Possibly the most important chemical creosote produces is a compound known as NDGA. NDGA is a potent antioxidant. It is believed to suppress the formation of free radicals in bodily cells and thereby promote longevity. It was widely used as a food preservative until the 1950s. NDGA has been shown in the lab to suppress HIV replication in infected human cells and to disturb the metabolism of some cancers.
The Tohono O’odham Nation considered Creosote a sacred plant. In their cosmology, Earth Maker took soil from his breast, scattered it about, and the first plant to grow was Creosote. Creosote was the most important plant in Tohono O’odham pharmacology and is still used throughout the Southwest.
Creosote was often taken internally for gastrointestinal problems. People chewed and swallowed the gum to control dysentery and intestinal spasms. They drank infusions for bowel complaints and old men drank Creosote tea to improve the flow of urine. In cases of suspected poisoning infusions could also be used to induce vomiting.
Creosote was widely used in treating respiratory problems. It’s decongestant properties were relived symptoms of colds, asthma, and respiratory infections. Decoctions of the gum were often taken for colds. Horses with colds, distemper, or runny noses often found creosote in their feed.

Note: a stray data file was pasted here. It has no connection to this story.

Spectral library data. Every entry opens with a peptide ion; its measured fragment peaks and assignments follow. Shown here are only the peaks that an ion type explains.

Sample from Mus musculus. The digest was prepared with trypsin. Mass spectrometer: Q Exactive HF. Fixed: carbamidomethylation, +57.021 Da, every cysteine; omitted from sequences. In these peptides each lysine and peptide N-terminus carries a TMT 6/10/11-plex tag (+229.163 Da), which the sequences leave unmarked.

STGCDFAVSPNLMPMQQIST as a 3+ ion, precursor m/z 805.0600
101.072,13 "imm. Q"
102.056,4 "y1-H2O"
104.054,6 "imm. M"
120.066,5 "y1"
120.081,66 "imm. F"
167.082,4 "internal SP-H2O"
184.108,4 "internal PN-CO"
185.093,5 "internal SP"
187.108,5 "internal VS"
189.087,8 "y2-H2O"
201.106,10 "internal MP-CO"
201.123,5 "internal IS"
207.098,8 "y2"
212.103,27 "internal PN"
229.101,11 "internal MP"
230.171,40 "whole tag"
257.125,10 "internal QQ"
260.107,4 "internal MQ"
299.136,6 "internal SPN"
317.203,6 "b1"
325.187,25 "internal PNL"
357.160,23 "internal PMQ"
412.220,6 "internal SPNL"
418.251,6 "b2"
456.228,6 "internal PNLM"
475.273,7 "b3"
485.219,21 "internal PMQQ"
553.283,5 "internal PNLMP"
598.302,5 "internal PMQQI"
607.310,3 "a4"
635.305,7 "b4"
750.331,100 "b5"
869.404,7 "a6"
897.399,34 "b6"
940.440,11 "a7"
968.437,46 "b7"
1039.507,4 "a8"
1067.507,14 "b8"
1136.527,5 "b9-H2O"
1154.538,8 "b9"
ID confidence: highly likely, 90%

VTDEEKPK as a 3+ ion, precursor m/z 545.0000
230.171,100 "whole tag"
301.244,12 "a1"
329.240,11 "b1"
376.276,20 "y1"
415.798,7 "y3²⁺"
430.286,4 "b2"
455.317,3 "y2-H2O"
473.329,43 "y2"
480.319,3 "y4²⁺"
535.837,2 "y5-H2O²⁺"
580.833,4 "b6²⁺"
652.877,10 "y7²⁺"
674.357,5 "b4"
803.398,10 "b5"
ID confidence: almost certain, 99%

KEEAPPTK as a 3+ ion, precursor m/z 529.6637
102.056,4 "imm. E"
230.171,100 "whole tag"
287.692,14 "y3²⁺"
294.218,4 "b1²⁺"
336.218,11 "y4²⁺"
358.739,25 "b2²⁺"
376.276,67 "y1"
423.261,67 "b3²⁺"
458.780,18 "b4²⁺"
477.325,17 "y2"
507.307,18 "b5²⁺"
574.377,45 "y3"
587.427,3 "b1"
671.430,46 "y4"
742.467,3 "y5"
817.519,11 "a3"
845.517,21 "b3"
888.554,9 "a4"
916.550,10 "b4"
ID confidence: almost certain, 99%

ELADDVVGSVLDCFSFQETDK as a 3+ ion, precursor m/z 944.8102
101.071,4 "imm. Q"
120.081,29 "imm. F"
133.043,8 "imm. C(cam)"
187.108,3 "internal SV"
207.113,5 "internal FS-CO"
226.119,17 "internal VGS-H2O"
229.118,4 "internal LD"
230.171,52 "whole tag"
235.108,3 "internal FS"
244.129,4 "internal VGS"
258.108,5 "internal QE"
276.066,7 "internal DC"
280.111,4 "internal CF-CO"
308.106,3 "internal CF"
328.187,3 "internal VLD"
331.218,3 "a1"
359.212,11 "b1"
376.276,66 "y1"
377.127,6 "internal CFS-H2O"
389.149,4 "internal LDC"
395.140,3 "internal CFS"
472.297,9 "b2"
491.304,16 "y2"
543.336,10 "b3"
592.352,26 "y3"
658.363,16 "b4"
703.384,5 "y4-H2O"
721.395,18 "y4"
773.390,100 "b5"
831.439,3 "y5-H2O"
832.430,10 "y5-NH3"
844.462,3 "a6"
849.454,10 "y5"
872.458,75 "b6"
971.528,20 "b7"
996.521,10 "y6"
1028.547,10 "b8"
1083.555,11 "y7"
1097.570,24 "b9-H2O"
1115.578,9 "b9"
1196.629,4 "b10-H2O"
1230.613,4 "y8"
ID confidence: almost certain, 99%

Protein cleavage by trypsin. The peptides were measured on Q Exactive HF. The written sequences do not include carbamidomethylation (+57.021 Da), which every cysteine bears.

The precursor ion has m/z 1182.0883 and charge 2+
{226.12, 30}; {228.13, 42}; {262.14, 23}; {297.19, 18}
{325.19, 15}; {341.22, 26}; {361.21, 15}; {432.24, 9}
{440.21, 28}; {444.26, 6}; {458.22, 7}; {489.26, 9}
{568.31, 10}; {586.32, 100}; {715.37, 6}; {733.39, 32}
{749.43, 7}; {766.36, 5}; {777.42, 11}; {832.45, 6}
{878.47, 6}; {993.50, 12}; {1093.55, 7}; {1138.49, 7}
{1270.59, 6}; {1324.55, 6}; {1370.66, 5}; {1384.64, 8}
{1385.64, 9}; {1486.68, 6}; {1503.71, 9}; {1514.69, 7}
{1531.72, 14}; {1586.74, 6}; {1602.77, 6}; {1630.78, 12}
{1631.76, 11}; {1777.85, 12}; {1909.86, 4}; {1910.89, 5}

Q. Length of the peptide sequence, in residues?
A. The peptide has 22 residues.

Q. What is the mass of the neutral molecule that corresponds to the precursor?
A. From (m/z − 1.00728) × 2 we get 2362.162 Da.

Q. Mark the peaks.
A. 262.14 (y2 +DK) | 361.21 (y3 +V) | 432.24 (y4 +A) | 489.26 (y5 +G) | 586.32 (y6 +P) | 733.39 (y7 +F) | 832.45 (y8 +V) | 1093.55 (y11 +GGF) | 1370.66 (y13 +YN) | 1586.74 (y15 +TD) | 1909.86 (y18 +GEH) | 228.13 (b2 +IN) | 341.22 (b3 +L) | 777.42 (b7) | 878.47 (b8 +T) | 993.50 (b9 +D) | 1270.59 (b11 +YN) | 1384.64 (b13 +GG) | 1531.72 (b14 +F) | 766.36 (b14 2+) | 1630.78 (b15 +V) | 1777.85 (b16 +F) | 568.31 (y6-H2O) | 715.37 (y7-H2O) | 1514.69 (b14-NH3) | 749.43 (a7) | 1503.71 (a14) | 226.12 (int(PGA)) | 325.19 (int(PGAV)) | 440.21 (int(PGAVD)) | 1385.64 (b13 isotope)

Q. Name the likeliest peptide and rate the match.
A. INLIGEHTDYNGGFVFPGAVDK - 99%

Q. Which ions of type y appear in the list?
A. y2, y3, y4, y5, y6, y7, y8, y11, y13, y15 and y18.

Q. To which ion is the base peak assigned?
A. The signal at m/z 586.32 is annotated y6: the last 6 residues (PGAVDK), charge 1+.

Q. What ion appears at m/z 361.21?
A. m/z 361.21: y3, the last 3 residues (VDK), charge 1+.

Infusions, or teas, were made by soaking the Creosote plant and used to treat bowel complaints. Old men used them as a diuretic, and healers administered them in cases of suspected food poisoning to make the patient vomit. Parents washed children’s impetigo sores with infusions while others used them as disinfectants, deodorizers, and a treatment for dandruff. One tribe even used infusions to treat cancer, an interesting application, because extracts of Creosote have recently been found to kill some types of cancer cells in the lab and even to inhibit the growth of HIV. Creosote is too toxic to be useful in cancer and HIV therapy yet, but further study may reveal new compounds for the treatment of these diseases.
Creosote’s anti-inflammatory properties made it useful in poultices, infusions, and decoctions applied directly to aching joints to relieve the pain of rheumatism, arthritis, sprains and bruises.
Natives used decoctions of leaves, stems, and gum as an antiseptic – they gargled it for sore throats, prepared decoctions for collar sores on draft animals, and made poultices for scratches, wounds, sores, and bruises. It is particularly good for encouraging healing of difficult abrasion wounds.
Indians dried and powdered creosote leaves and rubbed them on infant’s navals to promote healing. Women used decoctions to relieve premenstrual cramps and made beds of fresh branches and leaves to relieve birthing pains.
Even today, people use this plant. The FDA discourages the use of “Chaparral” (dried leaves ground to a powder) because of reported toxicity to the liver, people still make teas for arthritis, sore throats, and respiratory infections and use decoctions externally for the same purposes as natives used it thousands of years ago.
Desert hikers and other desert lovers would be well advised to learn more about this remarkable plant – it can bring a world of relief to anyone injured or unwell and far from modern medical care.